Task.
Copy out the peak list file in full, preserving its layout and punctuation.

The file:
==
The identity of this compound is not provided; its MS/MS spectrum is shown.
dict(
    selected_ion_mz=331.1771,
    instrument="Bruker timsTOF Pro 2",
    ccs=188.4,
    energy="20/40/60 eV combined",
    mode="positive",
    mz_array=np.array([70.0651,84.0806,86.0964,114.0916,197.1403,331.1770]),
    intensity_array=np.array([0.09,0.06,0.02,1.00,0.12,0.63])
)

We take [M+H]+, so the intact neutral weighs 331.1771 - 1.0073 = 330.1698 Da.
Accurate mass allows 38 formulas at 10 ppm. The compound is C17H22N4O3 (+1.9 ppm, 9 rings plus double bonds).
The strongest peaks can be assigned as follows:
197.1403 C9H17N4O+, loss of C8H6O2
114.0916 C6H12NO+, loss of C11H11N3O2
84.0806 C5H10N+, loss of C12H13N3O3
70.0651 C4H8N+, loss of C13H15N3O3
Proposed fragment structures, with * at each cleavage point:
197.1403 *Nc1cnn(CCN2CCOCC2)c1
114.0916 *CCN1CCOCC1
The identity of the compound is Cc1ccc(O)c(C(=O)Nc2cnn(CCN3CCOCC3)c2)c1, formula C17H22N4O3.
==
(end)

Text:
The identity of this compound is not provided; its MS/MS spectrum is shown.
dict(
    selected_ion_mz=331.1771,
    instrument="Bruker timsTOF Pro 2",
    ccs=188.4,
    energy="20/40/60 eV combined",
    mode="positive",
    mz_array=np.array([70.0651,84.0806,86.0964,114.0916,197.1403,331.1770]),
    intensity_array=np.array([0.09,0.06,0.02,1.00,0.12,0.63])
)

We take [M+H]+, so the intact neutral weighs 331.1771 - 1.0073 = 330.1698 Da.
Accurate mass allows 38 formulas at 10 ppm. The compound is C17H22N4O3 (+1.9 ppm, 9 rings plus double bonds).
The strongest peaks can be assigned as follows:
197.1403 C9H17N4O+, loss of C8H6O2
114.0916 C6H12NO+, loss of C11H11N3O2
84.0806 C5H10N+, loss of C12H13N3O3
70.0651 C4H8N+, loss of C13H15N3O3
Proposed fragment structures, with * at each cleavage point:
197.1403 *Nc1cnn(CCN2CCOCC2)c1
114.0916 *CCN1CCOCC1
The identity of the compound is Cc1ccc(O)c(C(=O)Nc2cnn(CCN3CCOCC3)c2)c1, formula C17H22N4O3.